To further this point, the Rossini overture suddenly freezes midway through the scene as Guido spots the angelic image of Claudia, the muse for his next film. Suddenly time stops, the music stops and all we get is quiet and peace, a major contrast to the torrid energy of both the Wagner and Rossini. This emphasizes the piece and sense of inspiration that Claudia inspires in Guido for the briefest of moments. And then suddenly, after a few shots of Claudia from a distance, the Rossini rushes back and the spa’s energetic life comes back.

This scene on its own is a masterful display of how music expresses the character, form, and energy of a scene. But that’s not the last of the Valkyries in this film. In fact, what we get next not only serves its own purposes but builds on this sequence.

Guido as Wotan?

Much later in the film, we get a dream sequence of Guido in what seems to be a harem where he lives as the king and ruler of all the major women in his life: his wife, his lover, his first sexual fantasy, actresses in his films, etc. And what music accompanies the end of this segment? The “Ride of the Valkyries.” And this is literally a ride as Guido gets to live out a fantasy of dominating the women and being pampered by them, accompanied by some relaxed parlor music. But then when he tries to eject one for being too old, they rebel against him, with the words “It’s not fair” ushering in the famed Wagnerian passage.

In many ways, this scene isn’t too far from “Die Walküre’s” ALMOST corresponding confrontation between the Valkyries and Wotan. Brünnhilde rebels against Wotan when she aids Siegmund and runs away with Sieglinde. She seeks the help of her sisters and they protect her from their father Wotan, who lords over them and commands them in battle. They are his servants in addition to being his daughters. But when he sees them rebel, he threatens to take away their immortality, ultimately getting his way and having them turn over Brünnhilde.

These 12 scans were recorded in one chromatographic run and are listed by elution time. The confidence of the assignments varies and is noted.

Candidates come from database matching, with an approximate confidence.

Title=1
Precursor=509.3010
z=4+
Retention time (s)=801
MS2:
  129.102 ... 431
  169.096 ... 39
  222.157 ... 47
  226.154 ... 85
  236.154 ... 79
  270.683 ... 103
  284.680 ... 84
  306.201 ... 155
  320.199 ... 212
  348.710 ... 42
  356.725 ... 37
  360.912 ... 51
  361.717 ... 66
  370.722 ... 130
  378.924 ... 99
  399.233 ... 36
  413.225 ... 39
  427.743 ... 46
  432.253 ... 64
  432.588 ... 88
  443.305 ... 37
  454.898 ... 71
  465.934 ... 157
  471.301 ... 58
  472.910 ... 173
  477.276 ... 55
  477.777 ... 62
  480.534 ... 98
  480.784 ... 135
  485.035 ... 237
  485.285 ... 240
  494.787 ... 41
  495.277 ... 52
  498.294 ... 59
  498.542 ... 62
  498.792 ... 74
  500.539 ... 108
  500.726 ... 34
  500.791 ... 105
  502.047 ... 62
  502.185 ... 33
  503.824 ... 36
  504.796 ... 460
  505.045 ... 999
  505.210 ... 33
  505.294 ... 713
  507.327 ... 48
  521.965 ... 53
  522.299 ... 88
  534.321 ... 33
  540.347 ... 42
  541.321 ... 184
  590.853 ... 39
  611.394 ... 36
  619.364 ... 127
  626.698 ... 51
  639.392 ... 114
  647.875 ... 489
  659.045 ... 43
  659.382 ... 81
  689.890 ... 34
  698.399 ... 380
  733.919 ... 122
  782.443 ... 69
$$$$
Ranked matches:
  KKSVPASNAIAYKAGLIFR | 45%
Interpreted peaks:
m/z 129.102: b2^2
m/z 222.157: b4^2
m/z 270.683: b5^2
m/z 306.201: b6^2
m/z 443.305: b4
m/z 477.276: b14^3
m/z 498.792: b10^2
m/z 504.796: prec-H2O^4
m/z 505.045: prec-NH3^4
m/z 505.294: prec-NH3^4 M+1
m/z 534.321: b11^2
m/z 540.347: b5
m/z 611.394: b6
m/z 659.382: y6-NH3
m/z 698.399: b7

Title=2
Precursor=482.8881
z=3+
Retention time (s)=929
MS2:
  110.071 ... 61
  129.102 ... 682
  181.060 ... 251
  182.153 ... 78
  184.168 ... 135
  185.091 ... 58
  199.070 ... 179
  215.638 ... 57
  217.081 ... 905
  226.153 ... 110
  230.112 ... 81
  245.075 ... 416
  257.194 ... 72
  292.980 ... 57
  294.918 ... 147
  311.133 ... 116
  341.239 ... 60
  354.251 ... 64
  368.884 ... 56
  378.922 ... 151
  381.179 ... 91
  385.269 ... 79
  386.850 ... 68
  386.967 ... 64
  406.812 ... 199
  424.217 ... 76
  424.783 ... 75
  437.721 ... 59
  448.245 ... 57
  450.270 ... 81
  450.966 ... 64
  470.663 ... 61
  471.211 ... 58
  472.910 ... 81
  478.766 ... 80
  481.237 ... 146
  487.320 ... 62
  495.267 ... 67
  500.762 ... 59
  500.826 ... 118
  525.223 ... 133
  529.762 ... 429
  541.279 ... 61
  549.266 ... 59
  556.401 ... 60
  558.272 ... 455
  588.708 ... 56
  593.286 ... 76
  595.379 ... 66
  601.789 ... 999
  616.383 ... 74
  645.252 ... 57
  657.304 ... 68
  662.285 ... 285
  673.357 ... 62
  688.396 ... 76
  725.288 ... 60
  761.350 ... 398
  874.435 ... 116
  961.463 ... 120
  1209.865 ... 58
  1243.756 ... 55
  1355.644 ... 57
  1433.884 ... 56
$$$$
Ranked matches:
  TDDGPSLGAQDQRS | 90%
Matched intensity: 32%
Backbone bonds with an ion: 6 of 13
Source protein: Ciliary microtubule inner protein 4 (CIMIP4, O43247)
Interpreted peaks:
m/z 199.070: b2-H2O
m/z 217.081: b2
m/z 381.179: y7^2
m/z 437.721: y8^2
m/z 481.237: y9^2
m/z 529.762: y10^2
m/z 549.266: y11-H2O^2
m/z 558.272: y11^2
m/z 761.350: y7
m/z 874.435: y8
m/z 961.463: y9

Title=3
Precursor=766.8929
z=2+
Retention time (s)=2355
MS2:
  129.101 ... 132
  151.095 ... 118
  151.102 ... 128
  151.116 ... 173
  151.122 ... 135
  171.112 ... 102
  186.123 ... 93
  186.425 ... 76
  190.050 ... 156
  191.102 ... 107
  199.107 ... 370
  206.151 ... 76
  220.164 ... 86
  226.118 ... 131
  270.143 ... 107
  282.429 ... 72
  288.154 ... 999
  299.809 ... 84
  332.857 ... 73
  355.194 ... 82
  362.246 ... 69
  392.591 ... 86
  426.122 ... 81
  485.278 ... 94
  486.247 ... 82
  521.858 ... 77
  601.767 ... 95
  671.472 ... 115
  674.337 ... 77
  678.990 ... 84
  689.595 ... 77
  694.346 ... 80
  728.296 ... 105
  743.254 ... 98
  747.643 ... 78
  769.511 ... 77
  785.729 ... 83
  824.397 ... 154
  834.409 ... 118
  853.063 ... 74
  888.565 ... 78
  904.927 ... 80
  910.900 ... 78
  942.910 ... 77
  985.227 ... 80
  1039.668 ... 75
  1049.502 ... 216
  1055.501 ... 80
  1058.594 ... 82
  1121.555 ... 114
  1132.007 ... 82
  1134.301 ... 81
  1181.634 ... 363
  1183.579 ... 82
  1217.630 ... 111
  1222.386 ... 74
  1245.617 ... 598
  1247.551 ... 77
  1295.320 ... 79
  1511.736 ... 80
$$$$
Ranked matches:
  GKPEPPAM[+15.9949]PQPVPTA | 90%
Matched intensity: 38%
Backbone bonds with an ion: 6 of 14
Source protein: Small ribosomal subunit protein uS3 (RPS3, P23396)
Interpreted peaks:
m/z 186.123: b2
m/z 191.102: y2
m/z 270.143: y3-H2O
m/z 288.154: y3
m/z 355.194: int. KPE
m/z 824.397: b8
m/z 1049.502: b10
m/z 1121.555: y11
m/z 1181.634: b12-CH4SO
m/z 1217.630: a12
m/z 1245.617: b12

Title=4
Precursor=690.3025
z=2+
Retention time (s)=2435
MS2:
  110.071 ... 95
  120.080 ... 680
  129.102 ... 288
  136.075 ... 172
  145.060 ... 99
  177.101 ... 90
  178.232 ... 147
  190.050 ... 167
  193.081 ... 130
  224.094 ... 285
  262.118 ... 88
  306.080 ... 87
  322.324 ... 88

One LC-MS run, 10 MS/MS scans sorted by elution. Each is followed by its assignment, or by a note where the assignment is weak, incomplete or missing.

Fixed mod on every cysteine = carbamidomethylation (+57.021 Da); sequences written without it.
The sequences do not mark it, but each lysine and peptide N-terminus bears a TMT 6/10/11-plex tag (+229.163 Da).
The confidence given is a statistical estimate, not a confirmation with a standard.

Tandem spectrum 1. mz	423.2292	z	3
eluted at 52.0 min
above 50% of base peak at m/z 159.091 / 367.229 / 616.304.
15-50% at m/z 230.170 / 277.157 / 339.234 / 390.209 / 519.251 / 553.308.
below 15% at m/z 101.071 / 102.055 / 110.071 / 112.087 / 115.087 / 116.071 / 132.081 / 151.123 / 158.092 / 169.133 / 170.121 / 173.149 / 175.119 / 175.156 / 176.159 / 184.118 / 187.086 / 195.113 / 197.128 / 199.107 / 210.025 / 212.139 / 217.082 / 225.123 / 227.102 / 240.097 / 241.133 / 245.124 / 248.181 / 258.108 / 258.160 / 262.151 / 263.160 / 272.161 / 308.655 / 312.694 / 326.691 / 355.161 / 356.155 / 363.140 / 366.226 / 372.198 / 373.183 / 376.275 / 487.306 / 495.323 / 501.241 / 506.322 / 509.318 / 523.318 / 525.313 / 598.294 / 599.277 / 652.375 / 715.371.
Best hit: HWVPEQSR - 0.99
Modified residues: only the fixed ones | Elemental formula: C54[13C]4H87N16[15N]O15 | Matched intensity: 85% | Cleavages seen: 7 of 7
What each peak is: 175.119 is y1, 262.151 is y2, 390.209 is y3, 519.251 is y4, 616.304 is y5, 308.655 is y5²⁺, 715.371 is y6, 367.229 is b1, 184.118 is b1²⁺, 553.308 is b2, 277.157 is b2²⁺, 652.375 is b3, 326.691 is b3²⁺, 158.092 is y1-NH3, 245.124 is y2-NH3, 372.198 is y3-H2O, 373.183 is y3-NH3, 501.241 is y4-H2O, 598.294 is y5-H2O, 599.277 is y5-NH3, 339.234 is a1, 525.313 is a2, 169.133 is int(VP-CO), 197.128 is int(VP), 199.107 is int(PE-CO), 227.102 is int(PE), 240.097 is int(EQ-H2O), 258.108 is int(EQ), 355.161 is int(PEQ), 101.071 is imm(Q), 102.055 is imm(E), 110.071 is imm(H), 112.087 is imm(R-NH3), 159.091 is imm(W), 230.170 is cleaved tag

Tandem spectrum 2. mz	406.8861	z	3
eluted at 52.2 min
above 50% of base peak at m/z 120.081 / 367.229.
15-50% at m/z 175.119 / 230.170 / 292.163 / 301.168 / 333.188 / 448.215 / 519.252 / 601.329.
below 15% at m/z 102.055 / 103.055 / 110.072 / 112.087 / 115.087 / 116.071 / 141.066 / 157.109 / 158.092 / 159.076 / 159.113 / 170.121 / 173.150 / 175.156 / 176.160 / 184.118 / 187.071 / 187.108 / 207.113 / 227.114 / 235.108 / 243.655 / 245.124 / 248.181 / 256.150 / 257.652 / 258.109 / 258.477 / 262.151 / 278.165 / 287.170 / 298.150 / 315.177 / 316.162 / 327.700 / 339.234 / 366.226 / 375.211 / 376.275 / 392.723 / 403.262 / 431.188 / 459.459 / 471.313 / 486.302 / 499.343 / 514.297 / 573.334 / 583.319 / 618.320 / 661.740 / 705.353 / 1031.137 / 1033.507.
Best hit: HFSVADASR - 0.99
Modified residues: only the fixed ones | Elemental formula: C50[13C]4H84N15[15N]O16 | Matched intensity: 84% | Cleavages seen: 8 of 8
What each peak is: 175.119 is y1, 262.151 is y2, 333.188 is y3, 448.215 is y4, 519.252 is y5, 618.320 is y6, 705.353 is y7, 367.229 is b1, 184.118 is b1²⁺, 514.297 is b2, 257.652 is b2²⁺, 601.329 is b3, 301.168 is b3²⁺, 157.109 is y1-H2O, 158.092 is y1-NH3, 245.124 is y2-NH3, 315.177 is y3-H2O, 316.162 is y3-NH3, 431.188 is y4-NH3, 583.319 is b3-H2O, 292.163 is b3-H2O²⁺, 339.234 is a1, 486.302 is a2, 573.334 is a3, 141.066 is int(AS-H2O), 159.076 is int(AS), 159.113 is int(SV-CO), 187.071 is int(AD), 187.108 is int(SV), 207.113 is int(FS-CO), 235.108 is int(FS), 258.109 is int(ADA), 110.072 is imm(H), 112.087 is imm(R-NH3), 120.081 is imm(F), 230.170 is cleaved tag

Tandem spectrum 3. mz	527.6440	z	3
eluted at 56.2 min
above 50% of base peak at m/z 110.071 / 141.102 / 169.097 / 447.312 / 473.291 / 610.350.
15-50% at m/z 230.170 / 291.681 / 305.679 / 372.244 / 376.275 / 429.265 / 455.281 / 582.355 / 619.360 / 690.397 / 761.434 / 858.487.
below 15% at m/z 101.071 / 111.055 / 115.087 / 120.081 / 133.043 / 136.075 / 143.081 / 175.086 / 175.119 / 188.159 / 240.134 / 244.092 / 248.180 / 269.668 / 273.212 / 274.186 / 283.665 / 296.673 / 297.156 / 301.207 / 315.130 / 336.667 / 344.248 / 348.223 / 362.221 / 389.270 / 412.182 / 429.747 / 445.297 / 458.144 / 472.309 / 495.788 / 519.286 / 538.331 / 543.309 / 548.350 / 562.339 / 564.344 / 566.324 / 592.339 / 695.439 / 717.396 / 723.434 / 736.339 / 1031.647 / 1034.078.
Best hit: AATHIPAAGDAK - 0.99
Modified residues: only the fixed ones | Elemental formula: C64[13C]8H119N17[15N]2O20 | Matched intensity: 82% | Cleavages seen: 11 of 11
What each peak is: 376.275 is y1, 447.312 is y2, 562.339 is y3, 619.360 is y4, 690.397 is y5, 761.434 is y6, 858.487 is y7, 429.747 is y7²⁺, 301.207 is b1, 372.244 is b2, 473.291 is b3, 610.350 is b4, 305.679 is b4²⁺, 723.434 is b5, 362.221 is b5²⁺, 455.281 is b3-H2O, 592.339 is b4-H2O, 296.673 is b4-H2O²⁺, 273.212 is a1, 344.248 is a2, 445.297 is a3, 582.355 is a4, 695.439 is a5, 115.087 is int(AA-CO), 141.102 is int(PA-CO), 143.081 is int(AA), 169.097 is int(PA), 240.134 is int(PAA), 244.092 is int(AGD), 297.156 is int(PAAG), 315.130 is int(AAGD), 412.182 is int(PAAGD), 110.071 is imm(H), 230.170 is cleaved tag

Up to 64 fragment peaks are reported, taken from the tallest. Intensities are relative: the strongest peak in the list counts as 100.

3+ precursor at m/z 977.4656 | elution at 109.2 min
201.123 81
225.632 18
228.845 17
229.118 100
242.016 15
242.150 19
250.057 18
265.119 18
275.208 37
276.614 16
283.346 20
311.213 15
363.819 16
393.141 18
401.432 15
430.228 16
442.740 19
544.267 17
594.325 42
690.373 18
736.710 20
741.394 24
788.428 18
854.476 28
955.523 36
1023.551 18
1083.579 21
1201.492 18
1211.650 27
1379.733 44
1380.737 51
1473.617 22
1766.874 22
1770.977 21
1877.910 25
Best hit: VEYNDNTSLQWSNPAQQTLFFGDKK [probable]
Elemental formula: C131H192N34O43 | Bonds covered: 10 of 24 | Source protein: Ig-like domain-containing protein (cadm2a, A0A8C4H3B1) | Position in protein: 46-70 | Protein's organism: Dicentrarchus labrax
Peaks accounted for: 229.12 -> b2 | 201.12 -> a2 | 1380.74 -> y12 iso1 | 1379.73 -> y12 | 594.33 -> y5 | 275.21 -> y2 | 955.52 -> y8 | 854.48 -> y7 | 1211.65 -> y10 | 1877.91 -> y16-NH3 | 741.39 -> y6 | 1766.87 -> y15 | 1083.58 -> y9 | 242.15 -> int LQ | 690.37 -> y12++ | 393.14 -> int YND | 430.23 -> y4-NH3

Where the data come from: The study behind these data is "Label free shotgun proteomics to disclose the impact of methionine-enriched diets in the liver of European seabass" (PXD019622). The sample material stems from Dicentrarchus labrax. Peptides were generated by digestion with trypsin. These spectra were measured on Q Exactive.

What happens in the corresponding Fellini scene underscored by the Ride of the Valkyries? Guido, faced with the revolt of the women, literally whips them into shape and ultimately gets his way, escorting the aging actress out of his harem.

While I don’t think that Fellini had Guido as a Wotan stand-in on his mind in making the film (he was making this film as a means to work on his own insecurities and artistic problems), it’s impossible not to see the similarities between the filmmaker and the Wagnerian God. For Wotan wants to rewrite his own narrative. He needs to free himself of the curse of the Ring and his only way to do so is to have a hero without fear save him. So he literally creates a son, raises him to have no fear, and then sets him out in hopes of reviving his life. But then his entire plan goes to hell and he finds himself trying to right the wrongs, only making things worse.

Guido, as a film director, is in search of his next film, but he’s stuck at every turn and every action he takes only seems to worsen his situation. And like Wotan, he has a major problem with faithfulness with his relationship with his wife Luisa becoming a focal point not only of the dream, but the film’s second half; it goes without saying that Wotan’s wife Fricka becomes a major engine in “Die Walküre’s” storyline and the source of major tensions for Wotan.

Was this what Fellini intended? We won’t know now, but there is no doubt that Wagner’s epic opera was on his mind with regards to “8 ½,” especially considering that its most iconic music makes major appearances.


Opera Meets Film